• Tenant details: Legal name and contact number of the tenant.
  • Premises details: The full address and description of the leased property.
  • Move-out date: The date when the tenant is to move out.
  • Move-in inspection date: The date when the landlord and tenant are to perform a walk-through of the property together.
  • Move-out inspection date: The date when the landlord is to examine the property after the lease expires.
  • Interior details: List the details of everything included in the property, most commonly walls, windows, flooring, and appliances. Have pictures as desired.
  • Details about smoke detectors and carbon monoxide detectors: Specify if smoke detectors and carbon monoxide detectors are included and the working condition.
  • Signatures: Both parties are to sign the document.

Residential Rental Checklist Terms

  • Security deposit: A sum of money a tenant pays to a landlord, usually specified in a lease as one of the requirements. Landlords can use it to account for any deductions, including nonpayment of rent and property damage. The rest is to be returned to the tenant within a reasonable period after moving out.
  • Move-in inspection: A walk-through of the rental property before moving in can be performed by both the landlord and tenant.
  • Move-out inspection: A walk-through of the rental property after moving out, usually performed by the landlord.

A Residential Rental Checklist Signing Requirements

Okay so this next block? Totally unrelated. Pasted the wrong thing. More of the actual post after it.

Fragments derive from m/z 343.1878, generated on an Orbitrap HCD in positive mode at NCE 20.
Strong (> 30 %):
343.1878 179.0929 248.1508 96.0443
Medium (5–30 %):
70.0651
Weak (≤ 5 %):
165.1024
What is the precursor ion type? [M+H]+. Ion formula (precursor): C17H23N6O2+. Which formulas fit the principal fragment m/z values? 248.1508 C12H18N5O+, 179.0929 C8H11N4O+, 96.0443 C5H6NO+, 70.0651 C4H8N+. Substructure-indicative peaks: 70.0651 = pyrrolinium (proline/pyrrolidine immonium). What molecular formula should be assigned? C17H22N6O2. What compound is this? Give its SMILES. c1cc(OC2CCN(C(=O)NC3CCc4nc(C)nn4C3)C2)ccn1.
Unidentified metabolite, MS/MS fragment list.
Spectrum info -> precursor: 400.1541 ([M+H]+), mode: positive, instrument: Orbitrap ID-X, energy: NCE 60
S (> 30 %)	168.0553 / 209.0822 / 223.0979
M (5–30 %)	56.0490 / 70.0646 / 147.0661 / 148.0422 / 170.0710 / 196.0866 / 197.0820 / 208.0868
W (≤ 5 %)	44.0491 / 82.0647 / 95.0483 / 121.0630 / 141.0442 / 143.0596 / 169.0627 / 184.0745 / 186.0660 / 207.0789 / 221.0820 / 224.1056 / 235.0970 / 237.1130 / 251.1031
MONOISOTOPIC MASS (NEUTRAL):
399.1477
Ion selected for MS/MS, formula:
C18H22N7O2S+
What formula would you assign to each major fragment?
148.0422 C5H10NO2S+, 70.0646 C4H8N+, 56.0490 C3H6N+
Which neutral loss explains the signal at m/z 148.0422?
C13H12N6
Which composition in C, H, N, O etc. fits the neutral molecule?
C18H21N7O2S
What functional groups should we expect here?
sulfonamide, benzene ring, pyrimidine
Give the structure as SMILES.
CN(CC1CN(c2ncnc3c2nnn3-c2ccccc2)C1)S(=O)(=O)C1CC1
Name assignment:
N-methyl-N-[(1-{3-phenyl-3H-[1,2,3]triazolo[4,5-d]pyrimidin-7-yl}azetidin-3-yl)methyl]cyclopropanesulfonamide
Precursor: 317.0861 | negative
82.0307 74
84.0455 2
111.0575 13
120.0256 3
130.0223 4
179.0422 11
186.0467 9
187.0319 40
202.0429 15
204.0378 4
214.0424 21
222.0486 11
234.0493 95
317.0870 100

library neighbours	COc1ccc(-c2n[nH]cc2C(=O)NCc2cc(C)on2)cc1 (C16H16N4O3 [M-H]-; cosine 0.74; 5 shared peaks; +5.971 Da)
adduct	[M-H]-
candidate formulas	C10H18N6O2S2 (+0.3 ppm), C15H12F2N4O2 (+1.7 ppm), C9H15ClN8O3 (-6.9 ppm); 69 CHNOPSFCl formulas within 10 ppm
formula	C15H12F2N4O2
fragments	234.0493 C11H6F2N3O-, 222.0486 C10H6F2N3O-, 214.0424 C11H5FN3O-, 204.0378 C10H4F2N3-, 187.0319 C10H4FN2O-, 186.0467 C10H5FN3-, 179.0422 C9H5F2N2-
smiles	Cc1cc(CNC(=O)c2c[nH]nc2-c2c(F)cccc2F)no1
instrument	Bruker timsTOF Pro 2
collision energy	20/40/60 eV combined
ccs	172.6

After the Residential Rental Checklist is filled out and both landlord and tenant agree to the contents, both parties should sign the document. It does not require a witness or notarization.

What to Do With Your Residential Rental Checklist?

After you have generated your Residential Rental Checklist on 360 Legal Forms, print out a copy to be given to the tenant to fill out. The tenant is to return the completed checklist to the landlord, who may want to return a copy to the tenant.

Frequently Asked Questions

It isn’t necessary to notarize this document. However, some may decide to do so just in case. Notarization may make the signatures harder to contest in the future.

Residential Rental Checklist covers all rooms in the rental property. When the landlord and tenant first inspect the property, they are to go through each room and note the condition of each, including the flooring, ceiling, doors, windows, doorknobs, HVAC system, lighting fixtures, plumbing, appliances, and optional items like furniture and more. It is perhaps more important to note items that are damaged or in disrepair, as everything else can be assumed to be in good condition. For a rental house, the Residential Rental Checklist should also contain the description of the exterior such as the garage, front or back porch, driveway, mailbox, etc.

While not required and still not the norm, it can be a good idea to include photos as further documentation.

If a tenant damages something that belongs to the landlord, the landlord can keep a portion of the security deposit to cover the repair cost. However, there is a difference between damage and what is considered normal wear and tear, the latter of which is to be considered the normal cost of doing business, rather than charged to the tenant.

If your properties are unique, you as a landlord can still have a standard Residential Rental Checklist but adapted to account for all properties. If some of your properties are furnished and some are not, for example, you will want to have a line item for furniture in the standard checklist, perhaps marking it as “as applicable.”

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Applicable to all 50 states
Applicable to all 50 states

Our documents are vetted by lawyers and are applicable to all 50 states.